as one hundred and eighty-four thousand five hundred fighting men. And at
another, later, enumeration they had two hundred and twelve thousand men
of war age. Their numbers may be smaller now, though possibly not. It
looks as though only a small minority of all had responded, maybe one in
six or so.
These men had the first great qualification for service, they were
willing. They were actively willing. They willed to come down to the front
and help fight the enemy, and deliver their nation. It is a great quality
this of being willing. That prophetic One Hundred and Tenth Psalm mentions
this as the great characteristic of those who shall rally about God's King
in a coming day of power. God reckons our service not by our ability but
by our willingness.
Whatever is given out of a warm, willing heart is eagerly accepted by
Him. The Hebrew tabernacle was constructed of free-will offerings. The
people came willingly with their offerings and left them for Moses' use.
Some brought gold and silver, some finely woven tapestries and silks. Here
was one poor woman who wanted to give but had very little. So she went out
to her little flock of goats whereby her living came to her, and cut off a
big bunch of goat's hair, and then with much pains dyed it red.
And then one day she went up to where they were presenting their gifts and
timidly laid her bunch of goat's hair on the pile of offerings, and
quietly, quickly slipped away. It seemed very small on that pile of gold
and silver and richly-colored weavings. But it was the gift of her heart.
They had to have goat's hair as well as gold. And her offering was
acceptable because it came from a willing heart. Willingness is a heart
quality. It is the heart volunteering.
"Our wills are ours to make them Thine."
This was the first test. Thirty-two thousand out of four tribes stood this
test. Gideon's army had one great qualification at the start.
Now these men are put to a second test. The next morning God surprised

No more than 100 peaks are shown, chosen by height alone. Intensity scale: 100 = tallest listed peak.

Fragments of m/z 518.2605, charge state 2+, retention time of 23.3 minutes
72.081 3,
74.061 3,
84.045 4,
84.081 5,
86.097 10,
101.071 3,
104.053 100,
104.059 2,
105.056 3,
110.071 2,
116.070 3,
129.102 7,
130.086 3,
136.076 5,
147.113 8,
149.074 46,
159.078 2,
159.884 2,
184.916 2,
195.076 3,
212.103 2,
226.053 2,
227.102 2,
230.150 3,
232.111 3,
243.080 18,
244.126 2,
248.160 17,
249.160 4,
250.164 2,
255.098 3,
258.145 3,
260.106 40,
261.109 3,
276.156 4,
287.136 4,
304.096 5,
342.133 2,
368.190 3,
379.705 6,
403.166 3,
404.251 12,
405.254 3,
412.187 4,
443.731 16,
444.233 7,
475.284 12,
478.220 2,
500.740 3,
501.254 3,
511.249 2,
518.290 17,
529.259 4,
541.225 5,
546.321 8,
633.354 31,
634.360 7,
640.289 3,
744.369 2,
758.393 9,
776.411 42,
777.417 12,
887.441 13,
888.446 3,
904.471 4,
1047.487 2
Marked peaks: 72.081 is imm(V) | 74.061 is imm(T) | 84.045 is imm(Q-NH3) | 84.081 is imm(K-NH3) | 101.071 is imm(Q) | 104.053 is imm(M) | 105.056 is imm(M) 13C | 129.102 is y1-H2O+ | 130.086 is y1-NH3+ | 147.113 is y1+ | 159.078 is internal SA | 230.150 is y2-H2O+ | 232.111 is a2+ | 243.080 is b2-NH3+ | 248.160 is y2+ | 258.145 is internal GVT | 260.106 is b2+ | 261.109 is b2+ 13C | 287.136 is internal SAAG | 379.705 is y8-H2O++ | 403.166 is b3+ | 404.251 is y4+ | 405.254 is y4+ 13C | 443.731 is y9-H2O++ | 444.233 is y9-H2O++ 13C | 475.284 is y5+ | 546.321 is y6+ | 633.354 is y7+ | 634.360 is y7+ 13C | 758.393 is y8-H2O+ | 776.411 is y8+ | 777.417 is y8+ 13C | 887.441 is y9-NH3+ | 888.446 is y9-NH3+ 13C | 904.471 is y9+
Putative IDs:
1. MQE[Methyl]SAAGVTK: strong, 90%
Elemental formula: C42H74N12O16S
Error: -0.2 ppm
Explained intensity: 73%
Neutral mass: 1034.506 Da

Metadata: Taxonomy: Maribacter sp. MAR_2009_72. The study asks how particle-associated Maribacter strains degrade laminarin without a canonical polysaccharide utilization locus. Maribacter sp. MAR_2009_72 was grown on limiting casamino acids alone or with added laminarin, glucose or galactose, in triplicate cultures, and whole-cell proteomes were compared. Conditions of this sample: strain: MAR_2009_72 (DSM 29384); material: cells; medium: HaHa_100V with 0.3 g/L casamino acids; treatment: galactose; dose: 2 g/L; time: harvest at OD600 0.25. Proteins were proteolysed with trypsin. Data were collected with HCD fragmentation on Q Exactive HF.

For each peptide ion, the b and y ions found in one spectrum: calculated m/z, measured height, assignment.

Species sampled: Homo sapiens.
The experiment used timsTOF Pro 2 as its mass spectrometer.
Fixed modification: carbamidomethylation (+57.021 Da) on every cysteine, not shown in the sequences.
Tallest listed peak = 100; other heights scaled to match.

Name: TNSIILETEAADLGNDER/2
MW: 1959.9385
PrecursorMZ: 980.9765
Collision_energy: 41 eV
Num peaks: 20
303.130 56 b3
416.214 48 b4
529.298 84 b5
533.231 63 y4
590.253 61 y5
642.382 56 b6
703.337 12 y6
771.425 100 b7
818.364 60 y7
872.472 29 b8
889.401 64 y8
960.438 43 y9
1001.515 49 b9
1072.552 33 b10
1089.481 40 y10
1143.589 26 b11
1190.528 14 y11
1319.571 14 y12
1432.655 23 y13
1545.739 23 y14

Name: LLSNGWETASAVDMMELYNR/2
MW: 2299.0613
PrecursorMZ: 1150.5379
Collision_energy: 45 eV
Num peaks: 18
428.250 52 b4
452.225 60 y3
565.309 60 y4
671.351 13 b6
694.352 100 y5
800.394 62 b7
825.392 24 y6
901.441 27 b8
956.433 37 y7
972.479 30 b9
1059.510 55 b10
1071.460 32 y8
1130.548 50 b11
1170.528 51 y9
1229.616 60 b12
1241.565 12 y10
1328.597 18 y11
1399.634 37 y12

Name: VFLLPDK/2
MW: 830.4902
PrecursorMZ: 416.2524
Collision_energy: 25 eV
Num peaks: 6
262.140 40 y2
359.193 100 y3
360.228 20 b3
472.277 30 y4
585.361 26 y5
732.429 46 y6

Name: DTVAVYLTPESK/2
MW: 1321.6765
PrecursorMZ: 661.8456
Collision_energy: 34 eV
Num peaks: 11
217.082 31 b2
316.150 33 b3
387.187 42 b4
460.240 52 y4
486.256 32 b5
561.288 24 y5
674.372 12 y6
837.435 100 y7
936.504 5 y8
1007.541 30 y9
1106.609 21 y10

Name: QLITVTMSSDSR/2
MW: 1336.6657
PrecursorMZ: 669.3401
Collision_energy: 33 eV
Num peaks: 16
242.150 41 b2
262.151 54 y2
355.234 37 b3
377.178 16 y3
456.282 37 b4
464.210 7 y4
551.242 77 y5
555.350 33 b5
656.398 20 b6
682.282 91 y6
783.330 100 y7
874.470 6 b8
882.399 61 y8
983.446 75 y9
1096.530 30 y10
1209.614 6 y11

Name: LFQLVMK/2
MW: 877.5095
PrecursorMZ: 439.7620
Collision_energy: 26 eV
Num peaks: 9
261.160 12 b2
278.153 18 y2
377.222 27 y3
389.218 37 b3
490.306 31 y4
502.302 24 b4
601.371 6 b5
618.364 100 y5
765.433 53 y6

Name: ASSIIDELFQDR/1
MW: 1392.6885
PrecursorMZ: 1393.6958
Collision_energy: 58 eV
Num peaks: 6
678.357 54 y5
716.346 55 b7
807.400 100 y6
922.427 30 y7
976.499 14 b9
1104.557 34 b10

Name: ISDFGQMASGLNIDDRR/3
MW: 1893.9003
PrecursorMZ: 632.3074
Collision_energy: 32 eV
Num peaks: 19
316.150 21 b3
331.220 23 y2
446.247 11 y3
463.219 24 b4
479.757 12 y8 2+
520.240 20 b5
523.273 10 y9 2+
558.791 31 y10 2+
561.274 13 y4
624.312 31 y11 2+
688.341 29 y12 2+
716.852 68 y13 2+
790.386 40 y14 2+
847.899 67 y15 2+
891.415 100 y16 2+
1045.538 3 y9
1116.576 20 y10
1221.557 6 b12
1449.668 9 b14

Gideon by telling him that he had too many men. If a victory was given
them with so many men they would feel that they had done the thing
themselves. They would grow so large as to shut God out of their
landscape. There would be no getting along with them. Each man would feel
that he was the essential factor. They would go back to the homefolks to
tell of themselves. God seems to know us folk down on the earth fairly
Now He would lessen their numbers, but in doing it He will pick out the
best. The men are encamped on the hillsides overlooking a valley. Across
the valley to the north lay the encamped armies of three nations. They
were a vast host. They were spread out as thick as the grasshoppers of
Egypt had been years before. Everywhere you looked there they were
Gideon spoke to his men. He said, "Gentlemen, Fellow-Israelites, there is
the enemy. Take a good look at them." And his followers looked, and as
they looked some of them began to get scared. They had not realized just
what was involved. Their footwear seemed to grow too large. They were
shaking in their boots. And their eyes grew big and their faces white
under the tan.
Then Gideon said, "Now, every man of you that thinks it can't be done--I
wish you would get right out of this, and go back home." And he watched.
And I imagine even Gideon shook a bit inside as he watched. They
commenced to move away in squads, in scores, in fifties. Great gaps were
left in the mob of men. Here is a fellow standing, looking. He thinks, "It
looks pretty bad, sure enough; but then, I suppose, if God is planning--"
hello, the fellow by his side has gone, and on this other side too--"I
guess I'd better go too." And off he goes. Fear is very contagious. There
is great power in feeling a man by your side. And two-thirds of them
disappear over the hills.
The motto of these disappearing men was this: "It can't be done." They
must have organized themselves into a society to perpetuate their own
idea. If so the society has shown great vitality. Many of its members
abide with us until this day. No, probably they didn't organize. They
didn't have enough gumption to. And such a sentiment grows like a weed
without any cultivation.
I recall a certain town in Ohio where I had gone to talk about an
enlargement and re-vitalizing of the Young Men's Christian Association.
Thousands of young men in the place needed just such help as that
organization is supposed to provide. I outlined the plan to a clergyman.
He said it was a good plan, there was great need, the thing should be
done, "but," he said, with an air of settling the thing, "it can't be done
in _this town_."
Among others I talked with a business man. He listened attentively,
approved the plans, agreed upon the great need, and then settling back in
his chair with the same air of finality, used exactly the same words, with
the same emphasis, "It can't be done in _this town_." I got that same